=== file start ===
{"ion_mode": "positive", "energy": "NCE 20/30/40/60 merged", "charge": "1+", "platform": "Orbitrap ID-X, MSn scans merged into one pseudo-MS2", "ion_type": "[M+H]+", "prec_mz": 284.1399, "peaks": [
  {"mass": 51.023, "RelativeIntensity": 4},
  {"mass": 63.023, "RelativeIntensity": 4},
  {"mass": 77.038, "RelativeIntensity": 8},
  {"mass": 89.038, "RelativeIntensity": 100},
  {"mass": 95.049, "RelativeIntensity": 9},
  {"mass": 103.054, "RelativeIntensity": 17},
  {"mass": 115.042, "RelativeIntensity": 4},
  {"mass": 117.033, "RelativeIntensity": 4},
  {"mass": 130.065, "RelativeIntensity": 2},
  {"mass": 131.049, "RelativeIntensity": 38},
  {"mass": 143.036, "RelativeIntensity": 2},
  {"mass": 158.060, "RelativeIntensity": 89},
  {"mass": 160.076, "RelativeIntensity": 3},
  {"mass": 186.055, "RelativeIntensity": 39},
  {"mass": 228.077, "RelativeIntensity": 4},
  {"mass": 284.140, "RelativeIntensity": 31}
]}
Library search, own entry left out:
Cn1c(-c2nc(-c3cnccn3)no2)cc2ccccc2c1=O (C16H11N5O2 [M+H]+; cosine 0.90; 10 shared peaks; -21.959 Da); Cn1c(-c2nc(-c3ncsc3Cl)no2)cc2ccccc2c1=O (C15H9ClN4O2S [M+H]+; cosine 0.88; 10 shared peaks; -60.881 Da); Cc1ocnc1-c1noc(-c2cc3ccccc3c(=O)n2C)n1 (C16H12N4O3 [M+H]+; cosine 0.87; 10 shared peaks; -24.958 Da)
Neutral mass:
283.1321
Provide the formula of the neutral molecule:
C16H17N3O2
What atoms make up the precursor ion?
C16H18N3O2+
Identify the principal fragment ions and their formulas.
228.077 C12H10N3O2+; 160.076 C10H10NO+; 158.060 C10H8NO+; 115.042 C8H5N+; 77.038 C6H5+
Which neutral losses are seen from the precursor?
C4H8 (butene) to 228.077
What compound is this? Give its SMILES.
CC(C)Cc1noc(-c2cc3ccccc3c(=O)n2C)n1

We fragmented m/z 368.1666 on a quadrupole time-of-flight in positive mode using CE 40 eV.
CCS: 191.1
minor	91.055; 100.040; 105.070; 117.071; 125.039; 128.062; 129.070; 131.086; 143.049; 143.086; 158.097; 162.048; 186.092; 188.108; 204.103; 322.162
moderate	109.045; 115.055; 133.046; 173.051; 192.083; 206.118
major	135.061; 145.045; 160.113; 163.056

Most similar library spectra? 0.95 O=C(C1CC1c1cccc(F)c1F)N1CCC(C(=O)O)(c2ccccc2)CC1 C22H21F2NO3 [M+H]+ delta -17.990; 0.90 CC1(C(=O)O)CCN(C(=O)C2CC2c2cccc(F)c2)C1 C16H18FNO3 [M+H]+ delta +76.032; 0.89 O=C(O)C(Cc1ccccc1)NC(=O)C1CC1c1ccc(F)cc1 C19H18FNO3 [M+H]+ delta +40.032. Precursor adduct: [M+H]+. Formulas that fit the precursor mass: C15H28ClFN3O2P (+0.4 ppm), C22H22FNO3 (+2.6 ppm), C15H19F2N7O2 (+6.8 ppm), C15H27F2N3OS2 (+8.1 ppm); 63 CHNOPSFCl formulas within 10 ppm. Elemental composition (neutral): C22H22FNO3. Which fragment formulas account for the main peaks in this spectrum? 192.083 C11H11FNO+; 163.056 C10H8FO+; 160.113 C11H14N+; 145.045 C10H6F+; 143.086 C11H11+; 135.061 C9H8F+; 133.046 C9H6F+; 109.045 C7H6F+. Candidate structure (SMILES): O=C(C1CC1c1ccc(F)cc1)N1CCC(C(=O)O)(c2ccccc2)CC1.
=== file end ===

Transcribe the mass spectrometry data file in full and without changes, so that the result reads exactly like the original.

{"ion_mode": "positive", "energy": "NCE 20/30/40/60 merged", "charge": "1+", "platform": "Orbitrap ID-X, MSn scans merged into one pseudo-MS2", "ion_type": "[M+H]+", "prec_mz": 284.1399, "peaks": [
  {"mass": 51.023, "RelativeIntensity": 4},
  {"mass": 63.023, "RelativeIntensity": 4},
  {"mass": 77.038, "RelativeIntensity": 8},
  {"mass": 89.038, "RelativeIntensity": 100},
  {"mass": 95.049, "RelativeIntensity": 9},
  {"mass": 103.054, "RelativeIntensity": 17},
  {"mass": 115.042, "RelativeIntensity": 4},
  {"mass": 117.033, "RelativeIntensity": 4},
  {"mass": 130.065, "RelativeIntensity": 2},
  {"mass": 131.049, "RelativeIntensity": 38},
  {"mass": 143.036, "RelativeIntensity": 2},
  {"mass": 158.060, "RelativeIntensity": 89},
  {"mass": 160.076, "RelativeIntensity": 3},
  {"mass": 186.055, "RelativeIntensity": 39},
  {"mass": 228.077, "RelativeIntensity": 4},
  {"mass": 284.140, "RelativeIntensity": 31}
]}
Library search, own entry left out:
Cn1c(-c2nc(-c3cnccn3)no2)cc2ccccc2c1=O (C16H11N5O2 [M+H]+; cosine 0.90; 10 shared peaks; -21.959 Da); Cn1c(-c2nc(-c3ncsc3Cl)no2)cc2ccccc2c1=O (C15H9ClN4O2S [M+H]+; cosine 0.88; 10 shared peaks; -60.881 Da); Cc1ocnc1-c1noc(-c2cc3ccccc3c(=O)n2C)n1 (C16H12N4O3 [M+H]+; cosine 0.87; 10 shared peaks; -24.958 Da)
Neutral mass:
283.1321
Provide the formula of the neutral molecule:
C16H17N3O2
What atoms make up the precursor ion?
C16H18N3O2+
Identify the principal fragment ions and their formulas.
228.077 C12H10N3O2+; 160.076 C10H10NO+; 158.060 C10H8NO+; 115.042 C8H5N+; 77.038 C6H5+
Which neutral losses are seen from the precursor?
C4H8 (butene) to 228.077
What compound is this? Give its SMILES.
CC(C)Cc1noc(-c2cc3ccccc3c(=O)n2C)n1

We fragmented m/z 368.1666 on a quadrupole time-of-flight in positive mode using CE 40 eV.
CCS: 191.1
minor	91.055; 100.040; 105.070; 117.071; 125.039; 128.062; 129.070; 131.086; 143.049; 143.086; 158.097; 162.048; 186.092; 188.108; 204.103; 322.162
moderate	109.045; 115.055; 133.046; 173.051; 192.083; 206.118
major	135.061; 145.045; 160.113; 163.056

Most similar library spectra? 0.95 O=C(C1CC1c1cccc(F)c1F)N1CCC(C(=O)O)(c2ccccc2)CC1 C22H21F2NO3 [M+H]+ delta -17.990; 0.90 CC1(C(=O)O)CCN(C(=O)C2CC2c2cccc(F)c2)C1 C16H18FNO3 [M+H]+ delta +76.032; 0.89 O=C(O)C(Cc1ccccc1)NC(=O)C1CC1c1ccc(F)cc1 C19H18FNO3 [M+H]+ delta +40.032. Precursor adduct: [M+H]+. Formulas that fit the precursor mass: C15H28ClFN3O2P (+0.4 ppm), C22H22FNO3 (+2.6 ppm), C15H19F2N7O2 (+6.8 ppm), C15H27F2N3OS2 (+8.1 ppm); 63 CHNOPSFCl formulas within 10 ppm. Elemental composition (neutral): C22H22FNO3. Which fragment formulas account for the main peaks in this spectrum? 192.083 C11H11FNO+; 163.056 C10H8FO+; 160.113 C11H14N+; 145.045 C10H6F+; 143.086 C11H11+; 135.061 C9H8F+; 133.046 C9H6F+; 109.045 C7H6F+. Candidate structure (SMILES): O=C(C1CC1c1ccc(F)cc1)N1CCC(C(=O)O)(c2ccccc2)CC1.